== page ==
Source: On TV & BELAIL Production, CNN Channel, Youtube

The reactions of the actor himself made me seriously rethink. The actor had absolutely no idea. He couldn’t believe women had to experience this every time they walked down the streets.

“I, as a man, can’t imagine living my life like that every single day!” — Waleed Hammad

His shock was genuine that it made me realize the one fact:

Some men WANT to be allies. It’s our duty to educate them.

As a woman who believes in the abyss between right and wrong, who understands her rights, and wants what’s hers, we need to get ourselves heard. To do so, we need our male allies to help us. The goal of an equal scale of acts, where what you do is judged the same way when it comes from a man or a woman, and your look matters only for your boyfriend/girlfriend; that goal needs collective work from men before women.

So, ladies, this is what we need to do:

A) Speak Up:

I keep saying over and over: “The squeaky wheel gets the grease.”


Talk until people are bored.

Talk until people ask you to stop.

Talk, then talk more.

The first step to achieving anything is to talk about it. Lecture the gentlemen around you, who believe in equality, about how you get harassed daily, how everyday work talk turns into implicit remarks on your sexuality, and how you do things differently just because you were born a woman.

B) Engage:

This time, I won’t ask you to engage yourself. I’d ask you to engage your male friends. Ask male allies to take a role in an equal right match, encourage them to talk about their minds in the monthly HR diversity meeting, and challenge them to defend someone in need. I said ‘someone’ not a woman because diversity has more colors than only being a woman.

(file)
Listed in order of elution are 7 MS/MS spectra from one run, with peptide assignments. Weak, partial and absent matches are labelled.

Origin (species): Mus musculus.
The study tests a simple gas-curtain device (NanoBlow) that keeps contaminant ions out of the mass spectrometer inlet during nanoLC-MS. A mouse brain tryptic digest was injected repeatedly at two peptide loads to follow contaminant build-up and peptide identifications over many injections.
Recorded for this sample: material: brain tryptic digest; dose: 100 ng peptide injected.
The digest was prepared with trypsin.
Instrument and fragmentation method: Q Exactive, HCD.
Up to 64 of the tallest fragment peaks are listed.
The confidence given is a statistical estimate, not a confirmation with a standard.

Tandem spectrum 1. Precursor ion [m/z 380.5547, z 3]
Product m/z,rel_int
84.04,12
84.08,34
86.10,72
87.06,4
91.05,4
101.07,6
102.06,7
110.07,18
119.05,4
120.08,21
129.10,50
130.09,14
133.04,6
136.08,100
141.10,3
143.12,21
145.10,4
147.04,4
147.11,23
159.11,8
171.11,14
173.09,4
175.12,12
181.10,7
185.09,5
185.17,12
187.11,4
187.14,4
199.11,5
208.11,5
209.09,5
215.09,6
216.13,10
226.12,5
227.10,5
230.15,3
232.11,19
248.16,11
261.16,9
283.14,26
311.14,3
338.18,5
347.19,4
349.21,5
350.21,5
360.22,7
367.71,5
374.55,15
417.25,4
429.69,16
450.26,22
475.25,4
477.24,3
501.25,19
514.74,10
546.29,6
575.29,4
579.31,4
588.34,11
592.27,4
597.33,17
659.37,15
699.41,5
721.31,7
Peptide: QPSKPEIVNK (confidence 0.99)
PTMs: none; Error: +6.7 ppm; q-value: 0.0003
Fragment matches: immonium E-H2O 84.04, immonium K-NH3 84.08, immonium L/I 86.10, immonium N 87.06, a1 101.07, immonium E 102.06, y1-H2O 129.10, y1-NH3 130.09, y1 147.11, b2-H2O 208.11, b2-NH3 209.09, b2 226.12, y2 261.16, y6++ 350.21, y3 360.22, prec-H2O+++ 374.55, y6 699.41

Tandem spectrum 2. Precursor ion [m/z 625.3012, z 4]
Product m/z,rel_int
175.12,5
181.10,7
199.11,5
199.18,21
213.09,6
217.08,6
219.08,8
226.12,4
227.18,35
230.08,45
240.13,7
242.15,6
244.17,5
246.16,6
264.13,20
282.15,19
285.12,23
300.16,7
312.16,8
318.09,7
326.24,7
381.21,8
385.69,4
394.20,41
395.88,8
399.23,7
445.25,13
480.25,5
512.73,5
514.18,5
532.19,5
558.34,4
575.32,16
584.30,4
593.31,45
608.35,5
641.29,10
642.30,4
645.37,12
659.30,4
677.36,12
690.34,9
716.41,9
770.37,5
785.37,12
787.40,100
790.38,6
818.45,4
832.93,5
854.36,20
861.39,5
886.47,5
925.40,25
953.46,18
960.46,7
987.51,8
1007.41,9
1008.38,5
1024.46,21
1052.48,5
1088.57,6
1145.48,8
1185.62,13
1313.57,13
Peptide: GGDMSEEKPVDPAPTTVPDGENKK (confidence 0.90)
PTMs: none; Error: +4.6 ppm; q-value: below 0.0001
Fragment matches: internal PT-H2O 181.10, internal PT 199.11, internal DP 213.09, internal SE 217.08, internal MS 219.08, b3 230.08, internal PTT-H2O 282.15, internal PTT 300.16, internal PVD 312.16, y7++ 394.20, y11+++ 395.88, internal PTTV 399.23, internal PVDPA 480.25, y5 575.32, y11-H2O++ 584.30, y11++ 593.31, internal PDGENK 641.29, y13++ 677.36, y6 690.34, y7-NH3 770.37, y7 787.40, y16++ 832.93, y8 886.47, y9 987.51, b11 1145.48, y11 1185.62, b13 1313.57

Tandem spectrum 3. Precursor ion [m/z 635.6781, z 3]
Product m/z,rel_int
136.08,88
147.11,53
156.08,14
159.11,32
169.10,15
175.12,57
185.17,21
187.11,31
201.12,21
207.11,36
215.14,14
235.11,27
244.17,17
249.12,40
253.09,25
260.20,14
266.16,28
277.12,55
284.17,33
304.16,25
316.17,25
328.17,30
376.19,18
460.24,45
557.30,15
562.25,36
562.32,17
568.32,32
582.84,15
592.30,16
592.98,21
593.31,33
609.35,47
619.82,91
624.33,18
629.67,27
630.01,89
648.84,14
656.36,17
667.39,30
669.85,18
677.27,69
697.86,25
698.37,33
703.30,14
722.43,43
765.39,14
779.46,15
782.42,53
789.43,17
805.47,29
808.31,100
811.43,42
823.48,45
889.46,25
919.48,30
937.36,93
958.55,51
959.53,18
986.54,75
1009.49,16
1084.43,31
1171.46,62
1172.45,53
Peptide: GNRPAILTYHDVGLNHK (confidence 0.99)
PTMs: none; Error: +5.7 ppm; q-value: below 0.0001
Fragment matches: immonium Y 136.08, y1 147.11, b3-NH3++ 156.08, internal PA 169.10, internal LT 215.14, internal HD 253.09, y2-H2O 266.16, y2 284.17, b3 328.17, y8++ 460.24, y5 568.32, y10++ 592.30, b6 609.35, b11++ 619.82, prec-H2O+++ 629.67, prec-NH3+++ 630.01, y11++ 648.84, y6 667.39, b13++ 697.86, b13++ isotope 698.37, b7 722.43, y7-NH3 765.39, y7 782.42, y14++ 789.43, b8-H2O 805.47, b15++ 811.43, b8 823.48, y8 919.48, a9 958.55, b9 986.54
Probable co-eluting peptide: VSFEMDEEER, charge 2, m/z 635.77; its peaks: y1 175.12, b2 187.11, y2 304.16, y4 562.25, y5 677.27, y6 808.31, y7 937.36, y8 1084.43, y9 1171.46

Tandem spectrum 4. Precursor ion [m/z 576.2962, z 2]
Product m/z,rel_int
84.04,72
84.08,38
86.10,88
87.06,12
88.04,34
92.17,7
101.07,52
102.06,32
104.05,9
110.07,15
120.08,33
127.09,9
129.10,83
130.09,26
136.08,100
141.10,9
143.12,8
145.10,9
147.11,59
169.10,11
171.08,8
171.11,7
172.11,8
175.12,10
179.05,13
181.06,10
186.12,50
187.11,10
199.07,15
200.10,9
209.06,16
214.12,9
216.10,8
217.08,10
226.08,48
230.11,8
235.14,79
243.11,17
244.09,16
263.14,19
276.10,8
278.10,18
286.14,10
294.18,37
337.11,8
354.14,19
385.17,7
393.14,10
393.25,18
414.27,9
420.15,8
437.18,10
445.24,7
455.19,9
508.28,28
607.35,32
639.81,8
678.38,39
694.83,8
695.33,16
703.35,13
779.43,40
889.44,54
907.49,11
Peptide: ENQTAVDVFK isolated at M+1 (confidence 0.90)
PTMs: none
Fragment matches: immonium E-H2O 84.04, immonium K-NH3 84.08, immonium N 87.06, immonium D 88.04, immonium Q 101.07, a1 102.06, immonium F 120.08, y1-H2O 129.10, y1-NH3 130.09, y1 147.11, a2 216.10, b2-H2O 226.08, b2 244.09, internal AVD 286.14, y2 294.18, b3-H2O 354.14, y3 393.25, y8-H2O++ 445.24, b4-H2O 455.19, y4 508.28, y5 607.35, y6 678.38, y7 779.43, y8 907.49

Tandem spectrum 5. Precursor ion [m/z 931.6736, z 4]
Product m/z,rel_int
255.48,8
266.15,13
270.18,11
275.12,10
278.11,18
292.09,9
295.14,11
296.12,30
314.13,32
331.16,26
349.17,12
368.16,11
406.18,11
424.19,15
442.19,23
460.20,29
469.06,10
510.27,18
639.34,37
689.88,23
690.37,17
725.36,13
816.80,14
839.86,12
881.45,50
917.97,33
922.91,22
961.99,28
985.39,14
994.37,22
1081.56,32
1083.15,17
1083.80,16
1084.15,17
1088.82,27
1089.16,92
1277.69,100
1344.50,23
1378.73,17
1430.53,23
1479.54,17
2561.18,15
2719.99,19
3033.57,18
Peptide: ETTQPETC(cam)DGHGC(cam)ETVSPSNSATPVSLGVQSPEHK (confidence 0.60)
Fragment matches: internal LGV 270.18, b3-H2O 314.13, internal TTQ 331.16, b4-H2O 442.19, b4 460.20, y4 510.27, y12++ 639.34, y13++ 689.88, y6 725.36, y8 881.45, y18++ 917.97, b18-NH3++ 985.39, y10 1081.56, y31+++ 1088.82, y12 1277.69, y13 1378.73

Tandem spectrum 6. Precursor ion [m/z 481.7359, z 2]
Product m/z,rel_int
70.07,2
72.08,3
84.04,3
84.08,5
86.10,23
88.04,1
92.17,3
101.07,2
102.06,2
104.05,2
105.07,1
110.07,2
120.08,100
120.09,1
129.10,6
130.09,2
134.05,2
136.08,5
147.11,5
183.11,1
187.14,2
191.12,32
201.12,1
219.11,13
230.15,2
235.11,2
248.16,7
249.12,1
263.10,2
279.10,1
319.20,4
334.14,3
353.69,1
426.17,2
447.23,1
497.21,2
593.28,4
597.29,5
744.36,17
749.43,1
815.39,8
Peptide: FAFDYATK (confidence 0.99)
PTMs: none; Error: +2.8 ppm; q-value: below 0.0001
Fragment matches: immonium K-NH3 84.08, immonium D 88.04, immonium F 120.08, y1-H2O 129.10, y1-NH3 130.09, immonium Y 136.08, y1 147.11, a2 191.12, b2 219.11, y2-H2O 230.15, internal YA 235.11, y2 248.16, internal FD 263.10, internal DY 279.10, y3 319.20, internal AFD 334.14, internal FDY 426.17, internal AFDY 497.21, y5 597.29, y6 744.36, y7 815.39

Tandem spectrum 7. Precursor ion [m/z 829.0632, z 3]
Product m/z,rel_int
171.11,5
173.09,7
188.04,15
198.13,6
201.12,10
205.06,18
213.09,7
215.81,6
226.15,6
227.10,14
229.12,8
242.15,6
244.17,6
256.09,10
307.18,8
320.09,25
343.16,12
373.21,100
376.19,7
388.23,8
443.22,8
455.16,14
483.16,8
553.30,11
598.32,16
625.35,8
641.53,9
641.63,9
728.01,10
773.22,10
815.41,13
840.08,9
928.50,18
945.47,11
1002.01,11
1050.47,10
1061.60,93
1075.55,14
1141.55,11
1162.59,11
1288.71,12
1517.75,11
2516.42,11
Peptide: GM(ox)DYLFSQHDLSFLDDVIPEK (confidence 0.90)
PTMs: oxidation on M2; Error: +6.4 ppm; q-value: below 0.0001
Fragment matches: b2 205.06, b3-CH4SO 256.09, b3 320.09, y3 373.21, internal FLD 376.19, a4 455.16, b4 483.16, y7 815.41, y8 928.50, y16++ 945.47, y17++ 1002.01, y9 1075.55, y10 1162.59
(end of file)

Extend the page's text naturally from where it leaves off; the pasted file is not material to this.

C) Activate “the walk of shame”:

I started doing this lately, and it does wonders! Whenever a man makes a move towards inequality, whether it’s an inappropriate sexual remark or explicit harassment towards a female in the neighborhood or me, I would call them out immediately. By making them take “The walk of shame,” you’ll make them think twice the next time before they attempt to repeat the same action.

D) Breathe:

The road to Utopia has long been the slowest and loneliest to walk. You need to understand that reaching that point when men, women, and anyone between can live in an equal system where the only differentiator is the quality of your work is still far ahead. It takes people like you who are willing to speak up to make that point closer.

That time will come, I know. It will take us more battles to fight to get there, but we will.

In the meantime, feel free to watch Taylor’s Swift song, “Tha man.”

Source: Vevo, Youtube

The first time I saw this video, I felt strangely uncomfortable. Knowing that THE MAN was not a man in reality, and seeing a woman making all those stunts in the video, it got me to realize: it is a double standard society. Be it your gender, your ethnicity, your color, or your religion.

We are biased by nature, but together we can make this end by calling bias out.

Special thanks to Steve Campbell for introducing me to the creative idea of using numeric bullets in the way you see above. Check his original article here.

Written by

Status quo Antagonist | Diversity Sourcer | 20+ Cities Traveler | Published in TheStartup, The Ascent & DDI | Palestinian🇵🇸 | Let’s chat: http://bit.ly/LNKDMD